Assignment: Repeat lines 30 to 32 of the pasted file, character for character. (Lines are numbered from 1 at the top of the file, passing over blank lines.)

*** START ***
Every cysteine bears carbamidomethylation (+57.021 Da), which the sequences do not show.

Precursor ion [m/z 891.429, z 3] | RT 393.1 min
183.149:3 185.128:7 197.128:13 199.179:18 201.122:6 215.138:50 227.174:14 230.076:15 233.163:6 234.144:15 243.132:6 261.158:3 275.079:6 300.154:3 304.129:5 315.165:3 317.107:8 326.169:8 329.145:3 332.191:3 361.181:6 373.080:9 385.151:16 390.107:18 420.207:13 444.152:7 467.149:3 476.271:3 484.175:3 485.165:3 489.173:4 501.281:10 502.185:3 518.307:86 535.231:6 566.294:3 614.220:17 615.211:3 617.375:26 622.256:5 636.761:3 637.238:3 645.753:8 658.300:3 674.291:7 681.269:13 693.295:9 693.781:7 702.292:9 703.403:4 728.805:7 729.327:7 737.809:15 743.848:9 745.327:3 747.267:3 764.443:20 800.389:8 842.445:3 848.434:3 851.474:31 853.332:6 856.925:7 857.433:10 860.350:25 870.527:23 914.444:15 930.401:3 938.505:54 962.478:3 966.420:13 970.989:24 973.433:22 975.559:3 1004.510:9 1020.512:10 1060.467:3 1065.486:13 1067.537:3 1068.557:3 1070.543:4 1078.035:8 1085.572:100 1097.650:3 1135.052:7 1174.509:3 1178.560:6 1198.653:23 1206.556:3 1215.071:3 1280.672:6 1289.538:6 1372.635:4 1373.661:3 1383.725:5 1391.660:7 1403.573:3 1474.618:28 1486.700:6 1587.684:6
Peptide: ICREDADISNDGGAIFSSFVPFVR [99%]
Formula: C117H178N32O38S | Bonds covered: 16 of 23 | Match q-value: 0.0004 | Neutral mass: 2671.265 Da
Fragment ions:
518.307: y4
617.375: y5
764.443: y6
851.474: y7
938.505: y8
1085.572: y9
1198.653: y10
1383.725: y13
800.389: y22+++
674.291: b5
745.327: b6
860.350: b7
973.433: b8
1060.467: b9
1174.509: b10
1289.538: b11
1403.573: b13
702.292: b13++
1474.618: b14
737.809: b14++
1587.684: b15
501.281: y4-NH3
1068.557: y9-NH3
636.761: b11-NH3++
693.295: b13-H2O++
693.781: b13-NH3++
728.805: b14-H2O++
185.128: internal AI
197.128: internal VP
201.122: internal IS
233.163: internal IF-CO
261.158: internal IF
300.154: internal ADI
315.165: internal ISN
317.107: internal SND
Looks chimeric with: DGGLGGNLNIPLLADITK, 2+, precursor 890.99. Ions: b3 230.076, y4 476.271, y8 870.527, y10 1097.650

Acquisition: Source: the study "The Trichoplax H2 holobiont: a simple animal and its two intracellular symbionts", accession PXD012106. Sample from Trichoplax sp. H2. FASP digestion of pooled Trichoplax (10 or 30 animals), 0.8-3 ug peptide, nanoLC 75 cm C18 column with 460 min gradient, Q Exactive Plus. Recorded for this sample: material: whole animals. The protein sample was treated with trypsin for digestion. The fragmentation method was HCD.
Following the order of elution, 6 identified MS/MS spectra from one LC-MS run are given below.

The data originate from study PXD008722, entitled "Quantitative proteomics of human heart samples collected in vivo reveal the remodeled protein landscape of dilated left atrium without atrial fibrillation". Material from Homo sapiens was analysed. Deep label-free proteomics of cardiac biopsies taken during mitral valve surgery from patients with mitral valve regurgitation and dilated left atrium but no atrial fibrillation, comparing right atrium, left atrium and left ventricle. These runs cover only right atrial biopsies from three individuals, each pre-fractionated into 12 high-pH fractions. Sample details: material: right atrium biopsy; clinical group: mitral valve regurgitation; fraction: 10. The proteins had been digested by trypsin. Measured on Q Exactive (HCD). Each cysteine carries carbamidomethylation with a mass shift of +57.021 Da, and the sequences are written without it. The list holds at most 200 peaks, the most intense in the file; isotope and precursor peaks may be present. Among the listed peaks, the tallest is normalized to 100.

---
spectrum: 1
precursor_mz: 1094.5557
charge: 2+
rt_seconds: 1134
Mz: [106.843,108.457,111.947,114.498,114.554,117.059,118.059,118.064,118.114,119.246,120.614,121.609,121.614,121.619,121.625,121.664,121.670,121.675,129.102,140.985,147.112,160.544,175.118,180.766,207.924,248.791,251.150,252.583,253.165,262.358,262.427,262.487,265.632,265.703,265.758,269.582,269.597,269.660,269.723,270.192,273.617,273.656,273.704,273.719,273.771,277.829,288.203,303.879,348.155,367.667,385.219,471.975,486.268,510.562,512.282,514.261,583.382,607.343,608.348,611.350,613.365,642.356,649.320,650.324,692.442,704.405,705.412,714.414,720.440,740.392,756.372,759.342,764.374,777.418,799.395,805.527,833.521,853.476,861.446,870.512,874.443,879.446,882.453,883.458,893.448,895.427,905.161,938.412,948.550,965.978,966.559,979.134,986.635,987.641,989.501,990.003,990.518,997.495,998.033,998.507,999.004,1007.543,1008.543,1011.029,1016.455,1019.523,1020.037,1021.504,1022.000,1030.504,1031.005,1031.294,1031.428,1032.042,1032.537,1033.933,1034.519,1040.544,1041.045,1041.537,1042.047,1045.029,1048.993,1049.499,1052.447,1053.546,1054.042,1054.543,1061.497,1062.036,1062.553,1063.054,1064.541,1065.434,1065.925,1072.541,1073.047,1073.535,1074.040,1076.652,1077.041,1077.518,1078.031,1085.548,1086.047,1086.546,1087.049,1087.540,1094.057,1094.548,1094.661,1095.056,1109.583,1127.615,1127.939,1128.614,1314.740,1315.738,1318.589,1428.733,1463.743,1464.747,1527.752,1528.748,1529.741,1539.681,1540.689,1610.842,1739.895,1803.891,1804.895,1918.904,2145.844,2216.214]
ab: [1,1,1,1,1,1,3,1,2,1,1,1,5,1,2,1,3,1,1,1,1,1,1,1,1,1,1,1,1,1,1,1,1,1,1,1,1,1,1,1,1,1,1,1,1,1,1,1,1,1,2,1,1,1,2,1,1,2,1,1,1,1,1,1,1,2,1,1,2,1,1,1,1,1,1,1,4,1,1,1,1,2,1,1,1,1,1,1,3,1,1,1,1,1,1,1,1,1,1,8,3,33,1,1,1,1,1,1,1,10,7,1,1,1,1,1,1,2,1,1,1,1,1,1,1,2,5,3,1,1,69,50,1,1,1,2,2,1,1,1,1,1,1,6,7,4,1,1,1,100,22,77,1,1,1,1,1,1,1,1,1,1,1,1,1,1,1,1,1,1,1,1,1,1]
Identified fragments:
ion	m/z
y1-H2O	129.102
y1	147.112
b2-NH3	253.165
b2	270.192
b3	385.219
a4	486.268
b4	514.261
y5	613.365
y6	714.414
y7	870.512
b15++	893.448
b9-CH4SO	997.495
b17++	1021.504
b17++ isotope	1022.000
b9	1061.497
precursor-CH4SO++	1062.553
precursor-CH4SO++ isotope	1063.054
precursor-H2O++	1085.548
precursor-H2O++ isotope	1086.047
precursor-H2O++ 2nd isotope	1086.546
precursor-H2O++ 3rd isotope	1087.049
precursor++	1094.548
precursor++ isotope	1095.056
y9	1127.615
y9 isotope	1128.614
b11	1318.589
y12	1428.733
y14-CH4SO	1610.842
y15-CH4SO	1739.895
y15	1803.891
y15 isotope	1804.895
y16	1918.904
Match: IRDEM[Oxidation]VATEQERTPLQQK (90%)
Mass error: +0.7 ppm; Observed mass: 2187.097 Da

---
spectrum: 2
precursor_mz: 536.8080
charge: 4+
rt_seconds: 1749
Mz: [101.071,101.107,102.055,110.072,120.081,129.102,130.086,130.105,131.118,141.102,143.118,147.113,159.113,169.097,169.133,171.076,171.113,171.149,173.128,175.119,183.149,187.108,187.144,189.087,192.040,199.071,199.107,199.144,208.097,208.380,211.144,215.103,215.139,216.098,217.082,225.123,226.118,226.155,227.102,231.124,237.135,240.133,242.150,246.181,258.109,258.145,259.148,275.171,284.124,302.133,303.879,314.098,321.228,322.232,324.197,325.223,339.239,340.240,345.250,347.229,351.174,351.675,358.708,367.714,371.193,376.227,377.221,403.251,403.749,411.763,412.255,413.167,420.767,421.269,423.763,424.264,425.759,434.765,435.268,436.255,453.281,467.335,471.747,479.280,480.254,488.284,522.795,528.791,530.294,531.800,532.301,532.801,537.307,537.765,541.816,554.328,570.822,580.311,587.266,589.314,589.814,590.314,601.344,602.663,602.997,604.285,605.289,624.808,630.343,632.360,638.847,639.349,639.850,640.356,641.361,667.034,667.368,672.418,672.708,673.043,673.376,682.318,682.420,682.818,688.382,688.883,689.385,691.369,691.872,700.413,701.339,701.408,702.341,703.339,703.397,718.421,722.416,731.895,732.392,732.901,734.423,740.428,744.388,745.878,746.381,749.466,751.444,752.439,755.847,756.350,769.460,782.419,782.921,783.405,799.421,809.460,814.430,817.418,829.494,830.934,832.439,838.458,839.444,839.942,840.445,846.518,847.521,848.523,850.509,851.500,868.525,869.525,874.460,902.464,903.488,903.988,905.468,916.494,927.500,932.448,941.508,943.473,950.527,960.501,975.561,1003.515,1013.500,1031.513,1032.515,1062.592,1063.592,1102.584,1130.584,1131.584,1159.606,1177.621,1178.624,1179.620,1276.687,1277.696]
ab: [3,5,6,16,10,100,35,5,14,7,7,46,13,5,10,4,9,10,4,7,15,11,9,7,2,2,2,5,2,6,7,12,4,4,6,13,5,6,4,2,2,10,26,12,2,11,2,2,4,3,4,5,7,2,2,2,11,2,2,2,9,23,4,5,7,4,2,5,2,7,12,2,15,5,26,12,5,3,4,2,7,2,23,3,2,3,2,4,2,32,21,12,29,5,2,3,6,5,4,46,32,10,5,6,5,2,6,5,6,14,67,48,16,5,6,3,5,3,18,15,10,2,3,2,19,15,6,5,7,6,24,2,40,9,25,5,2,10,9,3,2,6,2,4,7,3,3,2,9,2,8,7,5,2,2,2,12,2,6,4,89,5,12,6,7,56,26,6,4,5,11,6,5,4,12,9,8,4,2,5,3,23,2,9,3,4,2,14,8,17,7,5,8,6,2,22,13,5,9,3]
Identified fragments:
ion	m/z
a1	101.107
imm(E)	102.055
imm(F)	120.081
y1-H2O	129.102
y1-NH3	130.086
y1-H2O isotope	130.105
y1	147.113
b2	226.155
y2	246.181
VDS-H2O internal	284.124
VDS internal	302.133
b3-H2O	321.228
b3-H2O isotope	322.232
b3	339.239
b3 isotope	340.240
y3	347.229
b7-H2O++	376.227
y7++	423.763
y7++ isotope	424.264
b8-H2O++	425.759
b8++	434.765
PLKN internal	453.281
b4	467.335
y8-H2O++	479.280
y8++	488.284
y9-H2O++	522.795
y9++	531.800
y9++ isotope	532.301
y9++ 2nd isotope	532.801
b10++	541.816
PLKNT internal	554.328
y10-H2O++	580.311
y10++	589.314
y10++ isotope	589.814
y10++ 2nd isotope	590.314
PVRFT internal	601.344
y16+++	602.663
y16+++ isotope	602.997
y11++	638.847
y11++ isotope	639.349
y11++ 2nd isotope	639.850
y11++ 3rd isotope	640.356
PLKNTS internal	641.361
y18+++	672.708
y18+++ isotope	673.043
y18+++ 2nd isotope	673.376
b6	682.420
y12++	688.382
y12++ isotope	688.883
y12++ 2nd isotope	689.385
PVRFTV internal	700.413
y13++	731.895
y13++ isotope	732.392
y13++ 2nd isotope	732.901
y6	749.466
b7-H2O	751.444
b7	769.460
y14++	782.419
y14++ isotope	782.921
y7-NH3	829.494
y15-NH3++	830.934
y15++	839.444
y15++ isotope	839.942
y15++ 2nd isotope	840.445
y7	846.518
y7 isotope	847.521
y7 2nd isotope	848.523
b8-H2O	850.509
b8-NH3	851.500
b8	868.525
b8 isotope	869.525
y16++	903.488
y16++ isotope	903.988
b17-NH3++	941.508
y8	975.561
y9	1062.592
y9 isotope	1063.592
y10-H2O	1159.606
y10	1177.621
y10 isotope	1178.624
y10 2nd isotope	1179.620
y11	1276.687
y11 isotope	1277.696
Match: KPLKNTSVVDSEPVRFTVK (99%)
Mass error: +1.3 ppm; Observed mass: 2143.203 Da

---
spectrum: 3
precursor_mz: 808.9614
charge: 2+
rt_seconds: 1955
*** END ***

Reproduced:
636.761: b11-NH3++
693.295: b13-H2O++
693.781: b13-NH3++